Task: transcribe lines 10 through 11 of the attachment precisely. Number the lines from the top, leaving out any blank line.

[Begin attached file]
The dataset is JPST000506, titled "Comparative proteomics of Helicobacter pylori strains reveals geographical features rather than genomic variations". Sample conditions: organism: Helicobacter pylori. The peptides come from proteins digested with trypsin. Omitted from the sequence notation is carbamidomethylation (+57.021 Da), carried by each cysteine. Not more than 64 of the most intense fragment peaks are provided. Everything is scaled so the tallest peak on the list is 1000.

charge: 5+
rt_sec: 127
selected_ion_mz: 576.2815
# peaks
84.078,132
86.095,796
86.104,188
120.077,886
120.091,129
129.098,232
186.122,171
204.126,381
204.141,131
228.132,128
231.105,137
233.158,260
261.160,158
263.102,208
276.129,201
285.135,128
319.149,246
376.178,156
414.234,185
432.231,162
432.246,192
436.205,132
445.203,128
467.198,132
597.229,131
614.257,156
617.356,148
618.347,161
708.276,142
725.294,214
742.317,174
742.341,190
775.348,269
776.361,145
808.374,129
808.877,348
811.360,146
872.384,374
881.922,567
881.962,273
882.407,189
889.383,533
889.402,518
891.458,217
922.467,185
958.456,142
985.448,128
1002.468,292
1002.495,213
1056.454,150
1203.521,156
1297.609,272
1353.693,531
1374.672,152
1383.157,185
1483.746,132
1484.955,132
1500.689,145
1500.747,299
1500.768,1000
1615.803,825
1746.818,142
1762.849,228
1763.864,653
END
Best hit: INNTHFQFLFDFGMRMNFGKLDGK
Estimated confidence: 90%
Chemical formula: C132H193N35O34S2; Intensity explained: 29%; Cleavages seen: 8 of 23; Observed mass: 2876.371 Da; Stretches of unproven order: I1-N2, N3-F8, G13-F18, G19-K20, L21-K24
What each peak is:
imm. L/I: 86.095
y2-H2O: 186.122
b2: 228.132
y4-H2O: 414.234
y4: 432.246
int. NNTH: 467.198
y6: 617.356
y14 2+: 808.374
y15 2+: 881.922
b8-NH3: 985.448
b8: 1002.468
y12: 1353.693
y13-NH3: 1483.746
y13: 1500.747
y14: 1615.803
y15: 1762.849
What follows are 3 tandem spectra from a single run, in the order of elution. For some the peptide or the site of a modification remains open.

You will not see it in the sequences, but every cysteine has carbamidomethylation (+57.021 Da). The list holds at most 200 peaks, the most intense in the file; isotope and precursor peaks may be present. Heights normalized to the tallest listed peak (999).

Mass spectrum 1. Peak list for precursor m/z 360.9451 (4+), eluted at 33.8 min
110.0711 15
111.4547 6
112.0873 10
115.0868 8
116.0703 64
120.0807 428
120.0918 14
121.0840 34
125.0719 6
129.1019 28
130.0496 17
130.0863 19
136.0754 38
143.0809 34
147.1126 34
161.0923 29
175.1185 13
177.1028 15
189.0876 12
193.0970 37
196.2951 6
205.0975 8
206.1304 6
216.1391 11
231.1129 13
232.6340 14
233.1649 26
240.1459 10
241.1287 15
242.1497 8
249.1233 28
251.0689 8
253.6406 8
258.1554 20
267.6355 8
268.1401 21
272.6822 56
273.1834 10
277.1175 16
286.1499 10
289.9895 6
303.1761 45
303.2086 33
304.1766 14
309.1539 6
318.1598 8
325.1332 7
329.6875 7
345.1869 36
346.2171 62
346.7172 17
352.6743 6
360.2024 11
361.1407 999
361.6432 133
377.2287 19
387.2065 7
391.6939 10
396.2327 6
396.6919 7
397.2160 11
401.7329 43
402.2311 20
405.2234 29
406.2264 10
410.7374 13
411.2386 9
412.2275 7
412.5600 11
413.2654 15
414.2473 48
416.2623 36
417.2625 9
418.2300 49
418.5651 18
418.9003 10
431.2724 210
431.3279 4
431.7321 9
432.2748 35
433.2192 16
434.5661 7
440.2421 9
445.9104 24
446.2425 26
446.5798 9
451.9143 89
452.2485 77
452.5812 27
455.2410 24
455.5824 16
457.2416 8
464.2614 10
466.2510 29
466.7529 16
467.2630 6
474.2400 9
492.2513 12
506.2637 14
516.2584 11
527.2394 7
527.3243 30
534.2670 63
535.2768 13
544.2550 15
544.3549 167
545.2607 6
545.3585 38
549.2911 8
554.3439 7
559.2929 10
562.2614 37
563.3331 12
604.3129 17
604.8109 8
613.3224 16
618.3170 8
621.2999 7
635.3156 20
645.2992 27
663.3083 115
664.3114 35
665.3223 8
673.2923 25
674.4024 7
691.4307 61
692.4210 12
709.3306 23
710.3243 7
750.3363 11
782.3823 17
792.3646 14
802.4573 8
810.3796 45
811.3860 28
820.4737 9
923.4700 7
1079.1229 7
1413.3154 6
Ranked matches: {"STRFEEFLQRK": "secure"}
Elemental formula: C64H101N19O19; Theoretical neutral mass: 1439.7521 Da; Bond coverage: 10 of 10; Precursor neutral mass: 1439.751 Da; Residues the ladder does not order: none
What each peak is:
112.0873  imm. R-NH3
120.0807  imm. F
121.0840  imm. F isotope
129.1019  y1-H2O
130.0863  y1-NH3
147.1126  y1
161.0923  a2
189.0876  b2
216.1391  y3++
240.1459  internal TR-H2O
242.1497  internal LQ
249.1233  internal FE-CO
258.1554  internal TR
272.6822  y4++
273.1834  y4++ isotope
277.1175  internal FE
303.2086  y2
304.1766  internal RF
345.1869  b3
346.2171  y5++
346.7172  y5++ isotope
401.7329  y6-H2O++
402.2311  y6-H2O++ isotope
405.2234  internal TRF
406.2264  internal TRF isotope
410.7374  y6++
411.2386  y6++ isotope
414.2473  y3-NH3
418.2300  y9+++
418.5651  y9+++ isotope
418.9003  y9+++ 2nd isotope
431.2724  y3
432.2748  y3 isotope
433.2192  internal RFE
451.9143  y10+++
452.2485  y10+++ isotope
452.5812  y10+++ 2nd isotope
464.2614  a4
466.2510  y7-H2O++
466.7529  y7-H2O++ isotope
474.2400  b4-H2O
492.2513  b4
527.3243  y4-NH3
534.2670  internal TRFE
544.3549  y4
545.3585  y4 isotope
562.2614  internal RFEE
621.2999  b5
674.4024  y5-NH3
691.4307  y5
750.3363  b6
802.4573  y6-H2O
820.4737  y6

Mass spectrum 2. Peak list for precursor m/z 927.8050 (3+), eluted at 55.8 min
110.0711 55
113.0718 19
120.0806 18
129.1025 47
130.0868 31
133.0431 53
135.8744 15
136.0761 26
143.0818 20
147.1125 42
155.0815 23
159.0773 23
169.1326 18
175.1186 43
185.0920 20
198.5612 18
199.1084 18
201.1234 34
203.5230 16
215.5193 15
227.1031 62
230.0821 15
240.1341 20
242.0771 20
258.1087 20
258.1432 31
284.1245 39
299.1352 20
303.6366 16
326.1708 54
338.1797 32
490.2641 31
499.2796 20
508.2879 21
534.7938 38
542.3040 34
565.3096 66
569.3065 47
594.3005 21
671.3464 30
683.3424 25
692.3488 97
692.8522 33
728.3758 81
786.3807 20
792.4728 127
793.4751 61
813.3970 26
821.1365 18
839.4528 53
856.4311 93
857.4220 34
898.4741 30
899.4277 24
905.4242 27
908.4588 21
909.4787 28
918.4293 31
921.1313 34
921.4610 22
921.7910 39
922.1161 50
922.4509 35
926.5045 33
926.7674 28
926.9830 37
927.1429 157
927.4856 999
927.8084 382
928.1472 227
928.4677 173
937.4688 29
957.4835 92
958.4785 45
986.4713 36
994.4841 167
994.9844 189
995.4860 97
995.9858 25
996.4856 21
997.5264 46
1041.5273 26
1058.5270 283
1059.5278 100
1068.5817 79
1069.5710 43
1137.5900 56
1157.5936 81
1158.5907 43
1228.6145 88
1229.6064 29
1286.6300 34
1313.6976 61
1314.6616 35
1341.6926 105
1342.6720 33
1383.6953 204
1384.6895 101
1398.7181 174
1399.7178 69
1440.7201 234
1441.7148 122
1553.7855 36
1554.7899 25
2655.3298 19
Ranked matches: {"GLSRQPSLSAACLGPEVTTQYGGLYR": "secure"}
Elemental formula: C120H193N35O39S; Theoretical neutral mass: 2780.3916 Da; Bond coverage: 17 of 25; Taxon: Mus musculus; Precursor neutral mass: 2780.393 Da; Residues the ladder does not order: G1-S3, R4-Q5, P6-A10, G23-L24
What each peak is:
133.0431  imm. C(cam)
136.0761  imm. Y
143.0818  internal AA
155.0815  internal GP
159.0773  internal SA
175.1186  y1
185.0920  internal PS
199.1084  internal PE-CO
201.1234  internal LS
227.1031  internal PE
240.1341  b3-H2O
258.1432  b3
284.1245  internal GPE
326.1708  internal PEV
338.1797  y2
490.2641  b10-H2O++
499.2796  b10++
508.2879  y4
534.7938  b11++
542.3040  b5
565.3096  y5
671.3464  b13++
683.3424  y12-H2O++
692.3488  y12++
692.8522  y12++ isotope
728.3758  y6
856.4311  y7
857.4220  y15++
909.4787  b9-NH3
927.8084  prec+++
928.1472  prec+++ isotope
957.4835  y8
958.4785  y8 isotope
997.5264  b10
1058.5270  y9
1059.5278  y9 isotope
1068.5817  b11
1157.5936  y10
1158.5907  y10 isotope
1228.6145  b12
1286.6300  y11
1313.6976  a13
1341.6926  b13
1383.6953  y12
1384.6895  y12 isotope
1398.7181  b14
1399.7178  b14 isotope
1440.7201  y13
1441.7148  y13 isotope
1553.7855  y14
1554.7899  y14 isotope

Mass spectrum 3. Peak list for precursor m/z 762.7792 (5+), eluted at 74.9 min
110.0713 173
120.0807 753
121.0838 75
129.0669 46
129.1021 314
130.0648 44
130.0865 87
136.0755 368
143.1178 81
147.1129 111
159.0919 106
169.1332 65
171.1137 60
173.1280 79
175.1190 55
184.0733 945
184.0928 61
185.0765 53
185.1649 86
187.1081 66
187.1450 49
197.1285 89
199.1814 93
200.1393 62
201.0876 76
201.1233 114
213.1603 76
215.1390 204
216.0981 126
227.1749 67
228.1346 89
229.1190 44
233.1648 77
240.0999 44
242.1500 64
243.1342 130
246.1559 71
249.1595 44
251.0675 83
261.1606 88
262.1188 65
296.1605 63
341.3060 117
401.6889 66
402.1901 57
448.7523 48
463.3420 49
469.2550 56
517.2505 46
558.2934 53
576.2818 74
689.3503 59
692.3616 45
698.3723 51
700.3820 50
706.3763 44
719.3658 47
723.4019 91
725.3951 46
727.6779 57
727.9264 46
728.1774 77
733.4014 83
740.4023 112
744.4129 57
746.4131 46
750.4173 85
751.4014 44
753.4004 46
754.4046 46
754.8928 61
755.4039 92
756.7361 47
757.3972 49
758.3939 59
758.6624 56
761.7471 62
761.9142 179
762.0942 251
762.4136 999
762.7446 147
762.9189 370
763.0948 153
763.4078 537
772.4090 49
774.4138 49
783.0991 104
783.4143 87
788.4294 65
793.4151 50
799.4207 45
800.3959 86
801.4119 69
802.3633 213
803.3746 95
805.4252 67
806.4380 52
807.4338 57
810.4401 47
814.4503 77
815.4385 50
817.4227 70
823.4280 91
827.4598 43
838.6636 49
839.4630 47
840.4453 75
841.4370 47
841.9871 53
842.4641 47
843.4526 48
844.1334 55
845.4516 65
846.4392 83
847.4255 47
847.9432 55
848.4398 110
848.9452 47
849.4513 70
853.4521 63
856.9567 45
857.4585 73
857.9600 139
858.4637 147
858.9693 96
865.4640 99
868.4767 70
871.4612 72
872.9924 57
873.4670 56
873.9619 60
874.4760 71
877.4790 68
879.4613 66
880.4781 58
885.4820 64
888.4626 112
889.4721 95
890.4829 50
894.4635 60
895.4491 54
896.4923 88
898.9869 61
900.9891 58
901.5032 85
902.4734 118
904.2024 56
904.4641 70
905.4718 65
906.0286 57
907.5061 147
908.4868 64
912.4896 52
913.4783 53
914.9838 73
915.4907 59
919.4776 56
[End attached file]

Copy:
120.091,129
129.098,232